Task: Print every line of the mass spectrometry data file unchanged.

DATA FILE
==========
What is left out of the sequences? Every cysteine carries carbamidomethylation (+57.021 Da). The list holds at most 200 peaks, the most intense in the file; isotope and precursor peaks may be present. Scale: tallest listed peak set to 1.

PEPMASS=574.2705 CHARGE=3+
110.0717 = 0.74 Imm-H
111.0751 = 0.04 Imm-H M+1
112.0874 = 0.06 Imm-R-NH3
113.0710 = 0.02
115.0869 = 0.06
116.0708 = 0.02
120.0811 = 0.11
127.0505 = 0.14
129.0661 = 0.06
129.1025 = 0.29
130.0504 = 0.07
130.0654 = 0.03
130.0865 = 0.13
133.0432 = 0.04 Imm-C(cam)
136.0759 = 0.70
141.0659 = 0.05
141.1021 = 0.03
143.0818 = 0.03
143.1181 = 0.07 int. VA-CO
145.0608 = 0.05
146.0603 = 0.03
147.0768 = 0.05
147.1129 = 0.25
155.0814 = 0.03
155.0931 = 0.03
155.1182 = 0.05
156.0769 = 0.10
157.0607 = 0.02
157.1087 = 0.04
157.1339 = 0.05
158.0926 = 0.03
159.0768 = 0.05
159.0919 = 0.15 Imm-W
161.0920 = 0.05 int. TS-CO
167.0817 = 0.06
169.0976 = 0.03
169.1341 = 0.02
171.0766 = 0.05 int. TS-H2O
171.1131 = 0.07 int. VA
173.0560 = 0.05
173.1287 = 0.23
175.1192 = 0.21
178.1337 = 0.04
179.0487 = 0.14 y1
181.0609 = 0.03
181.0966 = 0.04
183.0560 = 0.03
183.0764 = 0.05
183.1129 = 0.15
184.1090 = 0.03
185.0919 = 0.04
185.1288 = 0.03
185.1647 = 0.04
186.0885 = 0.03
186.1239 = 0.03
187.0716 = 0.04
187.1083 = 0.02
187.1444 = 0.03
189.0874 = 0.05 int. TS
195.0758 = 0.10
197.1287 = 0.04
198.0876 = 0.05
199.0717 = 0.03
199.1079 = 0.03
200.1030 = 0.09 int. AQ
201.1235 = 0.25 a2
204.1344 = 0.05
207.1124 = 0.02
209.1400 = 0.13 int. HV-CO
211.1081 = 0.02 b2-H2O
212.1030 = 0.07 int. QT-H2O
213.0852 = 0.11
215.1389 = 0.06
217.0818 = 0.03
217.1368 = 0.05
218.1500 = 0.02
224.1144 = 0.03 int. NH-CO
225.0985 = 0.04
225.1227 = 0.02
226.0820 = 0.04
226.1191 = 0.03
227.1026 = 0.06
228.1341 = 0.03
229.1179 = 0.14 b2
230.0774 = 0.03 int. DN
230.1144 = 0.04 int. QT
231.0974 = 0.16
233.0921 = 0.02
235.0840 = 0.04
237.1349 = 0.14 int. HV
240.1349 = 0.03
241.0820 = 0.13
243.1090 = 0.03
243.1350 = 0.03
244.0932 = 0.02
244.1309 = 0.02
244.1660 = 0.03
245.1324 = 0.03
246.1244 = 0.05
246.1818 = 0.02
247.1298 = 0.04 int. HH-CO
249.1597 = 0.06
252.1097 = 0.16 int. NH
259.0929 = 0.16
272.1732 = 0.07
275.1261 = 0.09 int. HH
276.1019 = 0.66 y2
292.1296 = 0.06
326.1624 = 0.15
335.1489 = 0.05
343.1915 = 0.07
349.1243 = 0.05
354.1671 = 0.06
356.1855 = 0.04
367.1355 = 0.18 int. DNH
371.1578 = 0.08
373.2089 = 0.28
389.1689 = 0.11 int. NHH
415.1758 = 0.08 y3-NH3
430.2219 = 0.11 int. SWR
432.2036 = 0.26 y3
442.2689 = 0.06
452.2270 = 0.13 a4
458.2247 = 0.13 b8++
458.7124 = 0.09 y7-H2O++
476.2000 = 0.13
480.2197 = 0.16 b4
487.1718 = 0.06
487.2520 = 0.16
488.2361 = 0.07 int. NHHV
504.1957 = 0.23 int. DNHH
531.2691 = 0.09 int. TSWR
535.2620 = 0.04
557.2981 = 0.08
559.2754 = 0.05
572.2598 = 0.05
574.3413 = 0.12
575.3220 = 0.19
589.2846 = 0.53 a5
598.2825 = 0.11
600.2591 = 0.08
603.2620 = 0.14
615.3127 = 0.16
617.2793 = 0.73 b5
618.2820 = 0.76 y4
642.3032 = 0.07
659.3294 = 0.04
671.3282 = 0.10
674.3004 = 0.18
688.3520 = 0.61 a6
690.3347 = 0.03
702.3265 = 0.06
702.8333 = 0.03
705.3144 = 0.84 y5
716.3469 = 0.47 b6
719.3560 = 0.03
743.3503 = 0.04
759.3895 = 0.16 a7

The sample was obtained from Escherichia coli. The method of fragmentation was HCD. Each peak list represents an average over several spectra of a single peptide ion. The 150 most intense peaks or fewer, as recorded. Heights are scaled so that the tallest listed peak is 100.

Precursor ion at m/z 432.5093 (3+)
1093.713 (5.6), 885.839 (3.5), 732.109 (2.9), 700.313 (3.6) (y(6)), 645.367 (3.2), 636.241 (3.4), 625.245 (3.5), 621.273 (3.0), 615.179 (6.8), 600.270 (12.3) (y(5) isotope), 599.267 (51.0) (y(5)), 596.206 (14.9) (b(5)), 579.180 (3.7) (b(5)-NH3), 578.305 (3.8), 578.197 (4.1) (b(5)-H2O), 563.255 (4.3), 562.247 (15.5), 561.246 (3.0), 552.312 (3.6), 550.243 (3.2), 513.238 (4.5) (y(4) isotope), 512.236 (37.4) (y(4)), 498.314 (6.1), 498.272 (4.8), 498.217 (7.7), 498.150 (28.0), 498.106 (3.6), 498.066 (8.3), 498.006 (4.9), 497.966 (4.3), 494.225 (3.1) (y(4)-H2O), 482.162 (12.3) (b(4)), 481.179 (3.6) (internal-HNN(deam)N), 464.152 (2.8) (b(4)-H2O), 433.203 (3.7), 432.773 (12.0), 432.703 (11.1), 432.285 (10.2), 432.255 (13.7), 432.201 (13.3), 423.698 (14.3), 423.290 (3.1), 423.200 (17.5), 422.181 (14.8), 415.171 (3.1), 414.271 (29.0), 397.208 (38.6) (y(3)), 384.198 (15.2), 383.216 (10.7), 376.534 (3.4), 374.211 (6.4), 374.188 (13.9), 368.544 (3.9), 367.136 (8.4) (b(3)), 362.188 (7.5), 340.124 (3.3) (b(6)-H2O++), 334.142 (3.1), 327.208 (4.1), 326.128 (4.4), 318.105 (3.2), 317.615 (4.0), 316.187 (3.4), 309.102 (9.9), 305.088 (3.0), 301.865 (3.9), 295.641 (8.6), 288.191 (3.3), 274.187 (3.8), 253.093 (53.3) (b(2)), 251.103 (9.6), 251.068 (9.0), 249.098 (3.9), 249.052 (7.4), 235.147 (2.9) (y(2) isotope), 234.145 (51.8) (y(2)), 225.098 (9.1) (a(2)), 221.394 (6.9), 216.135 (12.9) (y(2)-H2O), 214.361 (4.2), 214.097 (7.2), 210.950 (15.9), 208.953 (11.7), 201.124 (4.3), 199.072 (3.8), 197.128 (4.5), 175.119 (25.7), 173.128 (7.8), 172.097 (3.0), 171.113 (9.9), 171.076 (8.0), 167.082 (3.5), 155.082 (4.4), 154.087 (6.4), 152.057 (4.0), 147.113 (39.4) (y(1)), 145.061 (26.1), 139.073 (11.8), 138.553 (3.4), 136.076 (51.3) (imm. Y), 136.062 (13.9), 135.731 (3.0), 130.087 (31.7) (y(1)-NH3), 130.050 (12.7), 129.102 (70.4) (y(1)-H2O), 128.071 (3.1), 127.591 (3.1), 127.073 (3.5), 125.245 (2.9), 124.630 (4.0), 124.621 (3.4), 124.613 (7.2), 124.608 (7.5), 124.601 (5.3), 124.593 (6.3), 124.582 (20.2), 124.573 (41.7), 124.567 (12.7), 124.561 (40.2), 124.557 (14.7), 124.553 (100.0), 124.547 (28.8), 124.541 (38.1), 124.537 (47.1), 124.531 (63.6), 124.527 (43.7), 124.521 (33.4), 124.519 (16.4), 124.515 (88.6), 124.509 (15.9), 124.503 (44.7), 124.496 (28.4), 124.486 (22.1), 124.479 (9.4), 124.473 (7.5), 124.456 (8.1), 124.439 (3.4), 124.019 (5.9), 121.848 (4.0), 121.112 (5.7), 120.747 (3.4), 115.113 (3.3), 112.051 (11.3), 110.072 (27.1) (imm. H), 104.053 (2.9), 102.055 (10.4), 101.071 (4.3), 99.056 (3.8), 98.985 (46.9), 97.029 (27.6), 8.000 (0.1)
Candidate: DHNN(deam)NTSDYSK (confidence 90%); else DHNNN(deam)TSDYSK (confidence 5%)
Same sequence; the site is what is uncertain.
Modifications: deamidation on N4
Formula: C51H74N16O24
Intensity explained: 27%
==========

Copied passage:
What is left out of the sequences? Every cysteine carries carbamidomethylation (+57.021 Da). The list holds at most 200 peaks, the most intense in the file; isotope and precursor peaks may be present. Scale: tallest listed peak set to 1.

PEPMASS=574.2705 CHARGE=3+
110.0717 = 0.74 Imm-H
111.0751 = 0.04 Imm-H M+1
112.0874 = 0.06 Imm-R-NH3
113.0710 = 0.02
115.0869 = 0.06
116.0708 = 0.02
120.0811 = 0.11
127.0505 = 0.14
129.0661 = 0.06
129.1025 = 0.29
130.0504 = 0.07
130.0654 = 0.03
130.0865 = 0.13
133.0432 = 0.04 Imm-C(cam)
136.0759 = 0.70
141.0659 = 0.05
141.1021 = 0.03
143.0818 = 0.03
143.1181 = 0.07 int. VA-CO
145.0608 = 0.05
146.0603 = 0.03
147.0768 = 0.05
147.1129 = 0.25
155.0814 = 0.03
155.0931 = 0.03
155.1182 = 0.05
156.0769 = 0.10
157.0607 = 0.02
157.1087 = 0.04
157.1339 = 0.05
158.0926 = 0.03
159.0768 = 0.05
159.0919 = 0.15 Imm-W
161.0920 = 0.05 int. TS-CO
167.0817 = 0.06
169.0976 = 0.03
169.1341 = 0.02
171.0766 = 0.05 int. TS-H2O
171.1131 = 0.07 int. VA
173.0560 = 0.05
173.1287 = 0.23
175.1192 = 0.21
178.1337 = 0.04
179.0487 = 0.14 y1
181.0609 = 0.03
181.0966 = 0.04
183.0560 = 0.03
183.0764 = 0.05
183.1129 = 0.15
184.1090 = 0.03
185.0919 = 0.04
185.1288 = 0.03
185.1647 = 0.04
186.0885 = 0.03
186.1239 = 0.03
187.0716 = 0.04
187.1083 = 0.02
187.1444 = 0.03
189.0874 = 0.05 int. TS
195.0758 = 0.10
197.1287 = 0.04
198.0876 = 0.05
199.0717 = 0.03
199.1079 = 0.03
200.1030 = 0.09 int. AQ
201.1235 = 0.25 a2
204.1344 = 0.05
207.1124 = 0.02
209.1400 = 0.13 int. HV-CO
211.1081 = 0.02 b2-H2O
212.1030 = 0.07 int. QT-H2O
213.0852 = 0.11
215.1389 = 0.06
217.0818 = 0.03
217.1368 = 0.05
218.1500 = 0.02
224.1144 = 0.03 int. NH-CO
225.0985 = 0.04
225.1227 = 0.02
226.0820 = 0.04
226.1191 = 0.03
227.1026 = 0.06
228.1341 = 0.03
229.1179 = 0.14 b2
230.0774 = 0.03 int. DN
230.1144 = 0.04 int. QT
231.0974 = 0.16
233.0921 = 0.02
235.0840 = 0.04
237.1349 = 0.14 int. HV
240.1349 = 0.03
241.0820 = 0.13
243.1090 = 0.03
243.1350 = 0.03
244.0932 = 0.02
244.1309 = 0.02
244.1660 = 0.03
245.1324 = 0.03
246.1244 = 0.05
246.1818 = 0.02
247.1298 = 0.04 int. HH-CO
249.1597 = 0.06
252.1097 = 0.16 int. NH
259.0929 = 0.16
272.1732 = 0.07
275.1261 = 0.09 int. HH
276.1019 = 0.66 y2
292.1296 = 0.06
326.1624 = 0.15
335.1489 = 0.05
343.1915 = 0.07
349.1243 = 0.05
354.1671 = 0.06
356.1855 = 0.04
367.1355 = 0.18 int. DNH
371.1578 = 0.08
373.2089 = 0.28
389.1689 = 0.11 int. NHH
415.1758 = 0.08 y3-NH3
430.2219 = 0.11 int. SWR
432.2036 = 0.26 y3
442.2689 = 0.06
452.2270 = 0.13 a4
458.2247 = 0.13 b8++
458.7124 = 0.09 y7-H2O++
476.2000 = 0.13
480.2197 = 0.16 b4
487.1718 = 0.06
487.2520 = 0.16
488.2361 = 0.07 int. NHHV
504.1957 = 0.23 int. DNHH
531.2691 = 0.09 int. TSWR
535.2620 = 0.04
557.2981 = 0.08
559.2754 = 0.05
572.2598 = 0.05
574.3413 = 0.12
575.3220 = 0.19
589.2846 = 0.53 a5
598.2825 = 0.11
600.2591 = 0.08
603.2620 = 0.14
615.3127 = 0.16
617.2793 = 0.73 b5
618.2820 = 0.76 y4
642.3032 = 0.07
659.3294 = 0.04
671.3282 = 0.10
674.3004 = 0.18
688.3520 = 0.61 a6
690.3347 = 0.03
702.3265 = 0.06
702.8333 = 0.03
705.3144 = 0.84 y5
716.3469 = 0.47 b6
719.3560 = 0.03
743.3503 = 0.04
759.3895 = 0.16 a7

The sample was obtained from Escherichia coli. The method of fragmentation was HCD. Each peak list represents an average over several spectra of a single peptide ion. The 150 most intense peaks or fewer, as recorded. Heights are scaled so that the tallest listed peak is 100.

Precursor ion at m/z 432.5093 (3+)
1093.713 (5.6), 885.839 (3.5), 732.109 (2.9), 700.313 (3.6) (y(6)), 645.367 (3.2), 636.241 (3.4), 625.245 (3.5), 621.273 (3.0), 615.179 (6.8), 600.270 (12.3) (y(5) isotope), 599.267 (51.0) (y(5)), 596.206 (14.9) (b(5)), 579.180 (3.7) (b(5)-NH3), 578.305 (3.8), 578.197 (4.1) (b(5)-H2O), 563.255 (4.3), 562.247 (15.5), 561.246 (3.0), 552.312 (3.6), 550.243 (3.2), 513.238 (4.5) (y(4) isotope), 512.236 (37.4) (y(4)), 498.314 (6.1), 498.272 (4.8), 498.217 (7.7), 498.150 (28.0), 498.106 (3.6), 498.066 (8.3), 498.006 (4.9), 497.966 (4.3), 494.225 (3.1) (y(4)-H2O), 482.162 (12.3) (b(4)), 481.179 (3.6) (internal-HNN(deam)N), 464.152 (2.8) (b(4)-H2O), 433.203 (3.7), 432.773 (12.0), 432.703 (11.1), 432.285 (10.2), 432.255 (13.7), 432.201 (13.3), 423.698 (14.3), 423.290 (3.1), 423.200 (17.5), 422.181 (14.8), 415.171 (3.1), 414.271 (29.0), 397.208 (38.6) (y(3)), 384.198 (15.2), 383.216 (10.7), 376.534 (3.4), 374.211 (6.4), 374.188 (13.9), 368.544 (3.9), 367.136 (8.4) (b(3)), 362.188 (7.5), 340.124 (3.3) (b(6)-H2O++), 334.142 (3.1), 327.208 (4.1), 326.128 (4.4), 318.105 (3.2), 317.615 (4.0), 316.187 (3.4), 309.102 (9.9), 305.088 (3.0), 301.865 (3.9), 295.641 (8.6), 288.191 (3.3), 274.187 (3.8), 253.093 (53.3) (b(2)), 251.103 (9.6), 251.068 (9.0), 249.098 (3.9), 249.052 (7.4), 235.147 (2.9) (y(2) isotope), 234.145 (51.8) (y(2)), 225.098 (9.1) (a(2)), 221.394 (6.9), 216.135 (12.9) (y(2)-H2O), 214.361 (4.2), 214.097 (7.2), 210.950 (15.9), 208.953 (11.7), 201.124 (4.3), 199.072 (3.8), 197.128 (4.5), 175.119 (25.7), 173.128 (7.8), 172.097 (3.0), 171.113 (9.9), 171.076 (8.0), 167.082 (3.5), 155.082 (4.4), 154.087 (6.4), 152.057 (4.0), 147.113 (39.4) (y(1)), 145.061 (26.1), 139.073 (11.8), 138.553 (3.4), 136.076 (51.3) (imm. Y), 136.062 (13.9), 135.731 (3.0), 130.087 (31.7) (y(1)-NH3), 130.050 (12.7), 129.102 (70.4) (y(1)-H2O), 128.071 (3.1), 127.591 (3.1), 127.073 (3.5), 125.245 (2.9), 124.630 (4.0), 124.621 (3.4), 124.613 (7.2), 124.608 (7.5), 124.601 (5.3), 124.593 (6.3), 124.582 (20.2), 124.573 (41.7), 124.567 (12.7), 124.561 (40.2), 124.557 (14.7), 124.553 (100.0), 124.547 (28.8), 124.541 (38.1), 124.537 (47.1), 124.531 (63.6), 124.527 (43.7), 124.521 (33.4), 124.519 (16.4), 124.515 (88.6), 124.509 (15.9), 124.503 (44.7), 124.496 (28.4), 124.486 (22.1), 124.479 (9.4), 124.473 (7.5), 124.456 (8.1), 124.439 (3.4), 124.019 (5.9), 121.848 (4.0), 121.112 (5.7), 120.747 (3.4), 115.113 (3.3), 112.051 (11.3), 110.072 (27.1) (imm. H), 104.053 (2.9), 102.055 (10.4), 101.071 (4.3), 99.056 (3.8), 98.985 (46.9), 97.029 (27.6), 8.000 (0.1)
Candidate: DHNN(deam)NTSDYSK (confidence 90%); else DHNNN(deam)TSDYSK (confidence 5%)
Same sequence; the site is what is uncertain.
Modifications: deamidation on N4
Formula: C51H74N16O24
Intensity explained: 27%